ABSTRACT. This contribution synthesizes the results of an inquiry by the SEEurope network on the current legal framework and practices in 28 European countries regarding non-financial and sustainability-related reporting by European companies. The object was to analyze whether company policy with regard to sustainability-related issues is documented and reported to the workforce. The outcome confirms the absence of the notion of workers’ representatives involvement at aggregate level, both practical and theoretical. In view of recent efforts at EU level to stimulate companies to go beyond the traditional financial and economic reporting, the results of this exploratory study are rather patchy. Even in the best performing countries there is little evidence that non-financial reporting practices of companies go beyond traditional items. Moreover, workforce and workplace conditions are not seen as a key part of sustainability concerns and workers’ representatives are not prominently involved in the long-term sustainability policy of their companies. Last but not least, the crisis has placed labor organizations on the defensive in the sense that sustainability issues come to be perceived as a “luxury” at a time when labor law and collective bargaining are subject to organized deregulation attacks. pp. 50–89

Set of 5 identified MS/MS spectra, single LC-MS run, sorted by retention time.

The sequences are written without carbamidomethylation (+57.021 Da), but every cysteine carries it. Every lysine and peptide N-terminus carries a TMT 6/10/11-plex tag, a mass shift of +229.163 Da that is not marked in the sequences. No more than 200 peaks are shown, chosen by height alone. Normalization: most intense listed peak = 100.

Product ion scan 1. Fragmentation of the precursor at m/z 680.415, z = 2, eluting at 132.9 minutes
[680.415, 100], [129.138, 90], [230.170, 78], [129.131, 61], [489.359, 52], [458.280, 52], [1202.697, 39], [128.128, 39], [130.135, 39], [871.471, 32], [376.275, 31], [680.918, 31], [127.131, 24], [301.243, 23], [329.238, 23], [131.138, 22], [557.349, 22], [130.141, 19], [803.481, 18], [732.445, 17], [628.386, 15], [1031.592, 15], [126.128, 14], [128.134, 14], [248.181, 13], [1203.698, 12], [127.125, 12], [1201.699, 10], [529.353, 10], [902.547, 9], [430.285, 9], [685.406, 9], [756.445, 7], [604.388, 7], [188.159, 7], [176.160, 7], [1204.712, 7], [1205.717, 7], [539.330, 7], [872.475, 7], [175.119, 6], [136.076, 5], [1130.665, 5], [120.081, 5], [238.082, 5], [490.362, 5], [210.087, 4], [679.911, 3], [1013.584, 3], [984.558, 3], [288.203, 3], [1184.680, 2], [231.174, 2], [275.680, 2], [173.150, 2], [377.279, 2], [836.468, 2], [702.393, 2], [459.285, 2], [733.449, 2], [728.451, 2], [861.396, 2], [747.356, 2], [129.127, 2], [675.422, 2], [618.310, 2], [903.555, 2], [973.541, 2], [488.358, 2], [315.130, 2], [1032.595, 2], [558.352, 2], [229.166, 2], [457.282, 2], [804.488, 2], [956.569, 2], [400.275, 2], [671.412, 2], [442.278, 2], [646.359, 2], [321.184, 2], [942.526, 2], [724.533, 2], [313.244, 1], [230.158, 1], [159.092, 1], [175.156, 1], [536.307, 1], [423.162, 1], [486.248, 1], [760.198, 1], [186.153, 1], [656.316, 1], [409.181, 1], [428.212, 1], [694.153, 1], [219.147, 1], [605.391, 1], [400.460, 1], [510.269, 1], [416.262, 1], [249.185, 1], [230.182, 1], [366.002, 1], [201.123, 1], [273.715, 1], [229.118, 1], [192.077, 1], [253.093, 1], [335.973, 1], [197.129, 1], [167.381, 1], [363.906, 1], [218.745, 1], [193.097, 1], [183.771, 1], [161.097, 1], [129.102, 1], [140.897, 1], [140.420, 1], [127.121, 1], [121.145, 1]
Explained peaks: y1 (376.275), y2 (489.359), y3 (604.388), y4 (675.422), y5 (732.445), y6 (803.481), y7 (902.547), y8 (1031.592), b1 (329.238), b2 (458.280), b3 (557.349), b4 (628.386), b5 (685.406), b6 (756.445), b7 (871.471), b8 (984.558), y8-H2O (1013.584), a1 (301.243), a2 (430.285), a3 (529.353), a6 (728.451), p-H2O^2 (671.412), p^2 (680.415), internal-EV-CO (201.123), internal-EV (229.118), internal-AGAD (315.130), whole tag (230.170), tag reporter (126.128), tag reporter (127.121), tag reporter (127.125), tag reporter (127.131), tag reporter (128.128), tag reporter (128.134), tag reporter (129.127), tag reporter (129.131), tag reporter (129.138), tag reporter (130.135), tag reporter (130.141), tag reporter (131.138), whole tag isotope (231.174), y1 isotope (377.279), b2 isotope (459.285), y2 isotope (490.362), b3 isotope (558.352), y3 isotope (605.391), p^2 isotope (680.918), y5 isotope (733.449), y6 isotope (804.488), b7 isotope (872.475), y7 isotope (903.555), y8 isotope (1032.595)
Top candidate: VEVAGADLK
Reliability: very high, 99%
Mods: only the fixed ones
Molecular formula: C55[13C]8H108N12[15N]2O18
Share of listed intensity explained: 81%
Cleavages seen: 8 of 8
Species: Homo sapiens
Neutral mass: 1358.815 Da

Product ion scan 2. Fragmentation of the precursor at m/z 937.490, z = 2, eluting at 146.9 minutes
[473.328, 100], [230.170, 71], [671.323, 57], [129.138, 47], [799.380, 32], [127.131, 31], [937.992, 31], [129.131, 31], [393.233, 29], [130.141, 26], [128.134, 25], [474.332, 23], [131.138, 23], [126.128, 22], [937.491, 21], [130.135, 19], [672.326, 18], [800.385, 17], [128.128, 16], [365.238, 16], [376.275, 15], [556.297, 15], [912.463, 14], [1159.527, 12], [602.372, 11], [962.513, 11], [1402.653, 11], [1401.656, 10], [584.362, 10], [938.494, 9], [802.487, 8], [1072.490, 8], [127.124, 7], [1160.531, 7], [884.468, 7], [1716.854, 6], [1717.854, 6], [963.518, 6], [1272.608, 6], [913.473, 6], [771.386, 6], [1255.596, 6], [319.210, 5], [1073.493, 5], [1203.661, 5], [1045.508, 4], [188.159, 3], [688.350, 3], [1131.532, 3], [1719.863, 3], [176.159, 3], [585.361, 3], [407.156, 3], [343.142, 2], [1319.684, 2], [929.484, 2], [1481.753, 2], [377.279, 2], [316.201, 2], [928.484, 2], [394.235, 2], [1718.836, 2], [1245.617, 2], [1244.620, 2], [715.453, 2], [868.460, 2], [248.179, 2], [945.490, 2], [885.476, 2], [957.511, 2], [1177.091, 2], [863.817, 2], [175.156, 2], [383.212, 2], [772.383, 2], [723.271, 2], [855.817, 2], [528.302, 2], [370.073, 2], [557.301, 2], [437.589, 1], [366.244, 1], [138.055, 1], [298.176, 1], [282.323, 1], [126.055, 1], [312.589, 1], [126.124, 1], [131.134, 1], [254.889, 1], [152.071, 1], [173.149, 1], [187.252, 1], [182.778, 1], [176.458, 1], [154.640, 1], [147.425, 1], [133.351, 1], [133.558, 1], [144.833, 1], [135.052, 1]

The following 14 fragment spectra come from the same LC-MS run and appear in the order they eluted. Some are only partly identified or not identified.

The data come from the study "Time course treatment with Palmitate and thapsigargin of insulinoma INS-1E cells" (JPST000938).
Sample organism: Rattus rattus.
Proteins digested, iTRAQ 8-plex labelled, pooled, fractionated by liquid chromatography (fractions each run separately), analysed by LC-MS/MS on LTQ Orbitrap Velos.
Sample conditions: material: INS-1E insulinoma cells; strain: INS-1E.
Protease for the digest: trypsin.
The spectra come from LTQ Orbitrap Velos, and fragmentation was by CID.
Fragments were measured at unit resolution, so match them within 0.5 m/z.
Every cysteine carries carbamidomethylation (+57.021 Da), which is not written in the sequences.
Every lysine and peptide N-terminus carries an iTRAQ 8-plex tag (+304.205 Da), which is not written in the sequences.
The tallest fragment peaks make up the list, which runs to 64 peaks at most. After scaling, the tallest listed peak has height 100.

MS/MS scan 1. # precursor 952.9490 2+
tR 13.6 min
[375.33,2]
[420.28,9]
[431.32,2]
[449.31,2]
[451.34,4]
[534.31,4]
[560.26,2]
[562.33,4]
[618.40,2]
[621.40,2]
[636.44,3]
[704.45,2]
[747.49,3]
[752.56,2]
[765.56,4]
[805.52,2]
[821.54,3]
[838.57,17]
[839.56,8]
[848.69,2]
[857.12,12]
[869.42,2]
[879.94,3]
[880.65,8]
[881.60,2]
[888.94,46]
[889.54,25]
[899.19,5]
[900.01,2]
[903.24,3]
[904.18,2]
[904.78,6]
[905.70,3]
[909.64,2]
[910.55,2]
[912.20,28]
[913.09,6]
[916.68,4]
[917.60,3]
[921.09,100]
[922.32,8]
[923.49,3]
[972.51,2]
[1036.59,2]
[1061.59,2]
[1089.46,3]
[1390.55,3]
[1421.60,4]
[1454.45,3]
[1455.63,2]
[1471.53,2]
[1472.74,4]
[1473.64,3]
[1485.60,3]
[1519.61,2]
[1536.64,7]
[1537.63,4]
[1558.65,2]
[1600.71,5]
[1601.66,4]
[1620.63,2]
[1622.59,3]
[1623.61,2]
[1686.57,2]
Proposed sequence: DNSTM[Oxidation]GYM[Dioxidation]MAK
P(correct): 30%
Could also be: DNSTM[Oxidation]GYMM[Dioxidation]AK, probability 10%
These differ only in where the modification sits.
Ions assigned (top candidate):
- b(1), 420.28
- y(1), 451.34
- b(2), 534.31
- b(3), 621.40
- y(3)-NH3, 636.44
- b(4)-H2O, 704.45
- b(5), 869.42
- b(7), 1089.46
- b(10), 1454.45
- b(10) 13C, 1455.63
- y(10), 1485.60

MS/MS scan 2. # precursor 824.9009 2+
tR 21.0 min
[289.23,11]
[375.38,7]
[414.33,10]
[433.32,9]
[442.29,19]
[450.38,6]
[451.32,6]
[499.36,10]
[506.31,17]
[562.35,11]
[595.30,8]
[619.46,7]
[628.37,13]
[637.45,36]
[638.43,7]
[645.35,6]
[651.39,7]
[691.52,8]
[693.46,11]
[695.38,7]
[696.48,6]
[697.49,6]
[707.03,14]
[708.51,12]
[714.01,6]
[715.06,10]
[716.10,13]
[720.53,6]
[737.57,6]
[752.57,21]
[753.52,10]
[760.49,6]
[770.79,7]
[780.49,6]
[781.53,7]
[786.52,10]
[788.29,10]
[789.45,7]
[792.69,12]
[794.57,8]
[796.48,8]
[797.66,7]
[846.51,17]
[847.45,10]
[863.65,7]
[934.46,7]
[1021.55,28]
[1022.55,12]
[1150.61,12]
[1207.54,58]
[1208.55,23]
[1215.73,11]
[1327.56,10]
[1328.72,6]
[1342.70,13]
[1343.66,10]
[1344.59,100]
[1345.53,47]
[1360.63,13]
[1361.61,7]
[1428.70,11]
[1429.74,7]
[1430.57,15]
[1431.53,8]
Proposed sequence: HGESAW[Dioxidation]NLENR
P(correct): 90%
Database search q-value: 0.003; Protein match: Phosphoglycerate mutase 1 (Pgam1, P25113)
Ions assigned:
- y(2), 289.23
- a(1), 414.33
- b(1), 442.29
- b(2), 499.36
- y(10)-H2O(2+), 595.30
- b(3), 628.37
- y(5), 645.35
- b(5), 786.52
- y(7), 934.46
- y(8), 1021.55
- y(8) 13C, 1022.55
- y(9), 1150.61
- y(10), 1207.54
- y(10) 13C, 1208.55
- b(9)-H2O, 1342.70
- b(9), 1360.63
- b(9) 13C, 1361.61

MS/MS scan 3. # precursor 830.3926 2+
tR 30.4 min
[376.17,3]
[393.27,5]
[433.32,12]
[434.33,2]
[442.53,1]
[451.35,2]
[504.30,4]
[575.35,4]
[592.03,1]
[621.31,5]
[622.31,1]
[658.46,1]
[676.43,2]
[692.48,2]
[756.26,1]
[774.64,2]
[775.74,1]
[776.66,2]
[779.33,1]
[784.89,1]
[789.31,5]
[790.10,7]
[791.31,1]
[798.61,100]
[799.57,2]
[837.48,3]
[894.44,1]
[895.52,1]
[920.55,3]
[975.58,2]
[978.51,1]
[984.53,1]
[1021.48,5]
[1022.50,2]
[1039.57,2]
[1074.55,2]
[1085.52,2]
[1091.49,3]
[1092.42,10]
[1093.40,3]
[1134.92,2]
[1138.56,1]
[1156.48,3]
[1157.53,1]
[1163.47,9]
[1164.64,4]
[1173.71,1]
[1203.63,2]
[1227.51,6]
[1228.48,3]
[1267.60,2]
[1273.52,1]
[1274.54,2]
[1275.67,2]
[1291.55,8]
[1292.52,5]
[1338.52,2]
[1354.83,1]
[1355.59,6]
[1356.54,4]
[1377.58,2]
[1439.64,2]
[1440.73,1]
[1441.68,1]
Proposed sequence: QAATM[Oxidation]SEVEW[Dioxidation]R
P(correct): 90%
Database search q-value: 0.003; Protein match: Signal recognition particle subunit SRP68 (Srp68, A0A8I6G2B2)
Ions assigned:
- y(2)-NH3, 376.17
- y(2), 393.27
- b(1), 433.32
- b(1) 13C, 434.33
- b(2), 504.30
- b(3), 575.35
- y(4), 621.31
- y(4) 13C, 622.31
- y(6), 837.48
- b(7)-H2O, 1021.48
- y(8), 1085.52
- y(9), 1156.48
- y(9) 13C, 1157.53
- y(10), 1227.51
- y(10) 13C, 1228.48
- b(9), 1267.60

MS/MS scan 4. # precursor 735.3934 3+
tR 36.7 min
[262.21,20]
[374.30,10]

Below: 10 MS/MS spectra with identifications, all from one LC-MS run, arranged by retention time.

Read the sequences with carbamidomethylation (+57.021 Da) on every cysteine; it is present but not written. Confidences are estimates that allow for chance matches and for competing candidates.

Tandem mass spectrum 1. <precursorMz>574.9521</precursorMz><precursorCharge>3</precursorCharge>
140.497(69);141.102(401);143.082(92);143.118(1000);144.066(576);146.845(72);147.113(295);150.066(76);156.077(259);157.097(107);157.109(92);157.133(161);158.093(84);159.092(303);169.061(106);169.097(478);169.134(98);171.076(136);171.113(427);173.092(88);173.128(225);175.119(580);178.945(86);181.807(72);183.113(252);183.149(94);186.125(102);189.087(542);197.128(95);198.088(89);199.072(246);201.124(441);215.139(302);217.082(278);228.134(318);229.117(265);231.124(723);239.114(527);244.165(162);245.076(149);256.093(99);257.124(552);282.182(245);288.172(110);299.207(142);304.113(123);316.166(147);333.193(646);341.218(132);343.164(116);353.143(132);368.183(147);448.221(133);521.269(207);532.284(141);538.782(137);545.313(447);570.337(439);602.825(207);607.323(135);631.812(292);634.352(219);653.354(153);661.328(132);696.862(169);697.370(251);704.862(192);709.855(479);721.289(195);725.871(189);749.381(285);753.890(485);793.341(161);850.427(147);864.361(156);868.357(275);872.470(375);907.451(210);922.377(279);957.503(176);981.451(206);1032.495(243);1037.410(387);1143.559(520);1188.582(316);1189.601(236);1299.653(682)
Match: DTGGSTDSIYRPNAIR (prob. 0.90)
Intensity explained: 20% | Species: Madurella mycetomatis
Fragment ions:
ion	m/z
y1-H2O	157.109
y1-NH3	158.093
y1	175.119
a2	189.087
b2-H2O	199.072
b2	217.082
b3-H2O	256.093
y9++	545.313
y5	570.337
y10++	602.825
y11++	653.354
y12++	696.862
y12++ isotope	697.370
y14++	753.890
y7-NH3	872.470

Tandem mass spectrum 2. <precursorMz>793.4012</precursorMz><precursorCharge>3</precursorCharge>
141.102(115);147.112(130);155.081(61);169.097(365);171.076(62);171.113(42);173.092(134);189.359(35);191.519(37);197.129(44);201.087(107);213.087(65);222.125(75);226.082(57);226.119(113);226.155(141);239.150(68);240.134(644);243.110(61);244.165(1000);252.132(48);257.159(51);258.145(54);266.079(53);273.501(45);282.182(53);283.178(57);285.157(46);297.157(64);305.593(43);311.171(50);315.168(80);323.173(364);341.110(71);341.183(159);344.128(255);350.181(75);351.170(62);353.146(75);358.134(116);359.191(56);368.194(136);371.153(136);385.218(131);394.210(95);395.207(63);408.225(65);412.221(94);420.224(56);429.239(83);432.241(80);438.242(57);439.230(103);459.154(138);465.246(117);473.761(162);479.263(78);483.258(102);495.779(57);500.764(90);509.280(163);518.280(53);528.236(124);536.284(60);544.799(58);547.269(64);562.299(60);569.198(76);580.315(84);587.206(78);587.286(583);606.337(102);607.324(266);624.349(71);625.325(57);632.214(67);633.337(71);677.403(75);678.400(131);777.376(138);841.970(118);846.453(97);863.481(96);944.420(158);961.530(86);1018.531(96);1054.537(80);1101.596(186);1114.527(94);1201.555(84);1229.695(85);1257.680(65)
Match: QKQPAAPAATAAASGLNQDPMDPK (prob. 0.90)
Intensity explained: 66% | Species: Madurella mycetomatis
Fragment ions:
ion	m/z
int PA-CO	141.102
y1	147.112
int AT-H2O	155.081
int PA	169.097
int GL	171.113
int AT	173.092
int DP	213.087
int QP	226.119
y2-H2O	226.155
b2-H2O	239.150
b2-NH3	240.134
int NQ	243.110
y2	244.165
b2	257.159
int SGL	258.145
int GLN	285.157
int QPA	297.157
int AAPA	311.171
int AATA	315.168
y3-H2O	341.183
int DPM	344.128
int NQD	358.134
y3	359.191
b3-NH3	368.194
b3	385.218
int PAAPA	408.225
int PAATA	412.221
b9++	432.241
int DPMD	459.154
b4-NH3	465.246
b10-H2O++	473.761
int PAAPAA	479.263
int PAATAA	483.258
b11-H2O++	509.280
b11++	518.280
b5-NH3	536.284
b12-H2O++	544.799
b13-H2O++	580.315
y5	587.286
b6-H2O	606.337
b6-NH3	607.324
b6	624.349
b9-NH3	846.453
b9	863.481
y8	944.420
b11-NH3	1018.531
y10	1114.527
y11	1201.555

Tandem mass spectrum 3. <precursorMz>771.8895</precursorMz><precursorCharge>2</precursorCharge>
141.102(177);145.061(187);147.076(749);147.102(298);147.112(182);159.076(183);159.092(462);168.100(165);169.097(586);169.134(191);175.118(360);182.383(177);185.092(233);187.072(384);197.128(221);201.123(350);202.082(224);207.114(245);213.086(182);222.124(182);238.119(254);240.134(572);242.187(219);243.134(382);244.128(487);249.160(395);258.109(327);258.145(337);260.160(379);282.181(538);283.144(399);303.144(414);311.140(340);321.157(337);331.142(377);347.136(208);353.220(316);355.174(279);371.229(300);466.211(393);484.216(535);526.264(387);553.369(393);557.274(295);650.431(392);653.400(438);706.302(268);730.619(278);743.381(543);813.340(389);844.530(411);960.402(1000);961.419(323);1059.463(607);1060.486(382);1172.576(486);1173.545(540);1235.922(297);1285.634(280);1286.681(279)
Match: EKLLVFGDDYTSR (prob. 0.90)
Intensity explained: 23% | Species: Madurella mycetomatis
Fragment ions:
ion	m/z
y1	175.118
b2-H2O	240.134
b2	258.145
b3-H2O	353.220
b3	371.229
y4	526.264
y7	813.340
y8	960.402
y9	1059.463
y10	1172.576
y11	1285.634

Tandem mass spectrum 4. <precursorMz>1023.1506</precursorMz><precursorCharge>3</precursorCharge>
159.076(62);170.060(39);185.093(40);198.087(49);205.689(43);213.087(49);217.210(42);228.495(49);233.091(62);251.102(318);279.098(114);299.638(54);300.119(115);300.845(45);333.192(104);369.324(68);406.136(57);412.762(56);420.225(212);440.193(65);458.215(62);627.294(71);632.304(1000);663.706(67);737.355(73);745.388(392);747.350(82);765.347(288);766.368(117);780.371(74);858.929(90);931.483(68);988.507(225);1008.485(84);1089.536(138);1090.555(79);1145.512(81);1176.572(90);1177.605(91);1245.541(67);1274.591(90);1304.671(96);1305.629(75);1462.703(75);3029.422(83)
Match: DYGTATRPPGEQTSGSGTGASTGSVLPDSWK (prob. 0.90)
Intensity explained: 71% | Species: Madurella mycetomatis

Keywords: industrial relations, corporate social responsibility, workers representation, corporate governance, European social policy, sustainability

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Amsterdam Institute for Advanced Labour Studies
University of Amsterdam
Doctor of Letters, University of Westminster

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